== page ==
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Honorary Collaborator
4 stars Norwegian band WOBBLER are veterans of the Norwegian progressive rock scene as well as a renowned and established name in progressive rock circles, with a career going 18 years back and with concerts in most parts of their world on their resume. So far they have four full length studio albums to their name. "From Silence to Somewhere" is the most recent of these, and is set for release in late October 2017 through Norwegian label Karisma Records.

While this is hardly news to anyone with more than a passing interest in progressive rock, Wobbler have made a name for themselves as purveyors of high quality, vintage era symphonic progressive rock, and they do not disappoint on this most recent album either. Those who know they enjoy music of this specific kind can safely add this album to their list of music that needs to be bought, whether they are familiar with this band already or not.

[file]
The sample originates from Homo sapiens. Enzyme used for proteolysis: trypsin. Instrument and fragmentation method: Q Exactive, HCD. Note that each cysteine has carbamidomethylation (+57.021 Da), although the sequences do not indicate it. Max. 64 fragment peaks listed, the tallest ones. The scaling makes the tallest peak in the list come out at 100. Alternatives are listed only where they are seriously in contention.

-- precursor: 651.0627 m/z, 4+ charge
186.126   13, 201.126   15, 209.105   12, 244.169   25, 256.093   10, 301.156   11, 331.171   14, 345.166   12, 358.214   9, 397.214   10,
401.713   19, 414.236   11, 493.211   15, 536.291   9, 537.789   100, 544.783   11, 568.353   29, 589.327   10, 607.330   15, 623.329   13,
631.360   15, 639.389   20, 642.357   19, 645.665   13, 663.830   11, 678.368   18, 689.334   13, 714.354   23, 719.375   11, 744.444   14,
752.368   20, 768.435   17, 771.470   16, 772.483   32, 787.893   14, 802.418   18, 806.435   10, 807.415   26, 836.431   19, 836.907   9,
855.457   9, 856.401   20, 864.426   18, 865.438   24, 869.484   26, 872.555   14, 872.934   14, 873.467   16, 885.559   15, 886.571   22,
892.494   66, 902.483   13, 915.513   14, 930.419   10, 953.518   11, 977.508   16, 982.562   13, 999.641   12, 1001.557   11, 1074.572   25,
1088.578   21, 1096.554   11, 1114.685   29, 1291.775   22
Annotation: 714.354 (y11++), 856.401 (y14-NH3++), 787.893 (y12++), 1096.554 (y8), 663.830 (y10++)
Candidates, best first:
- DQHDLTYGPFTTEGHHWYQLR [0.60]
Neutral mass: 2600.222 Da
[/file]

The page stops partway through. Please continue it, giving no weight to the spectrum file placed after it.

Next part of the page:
Report this review (#1787904)
Posted Wednesday, September 27, 2017 | Review Permalink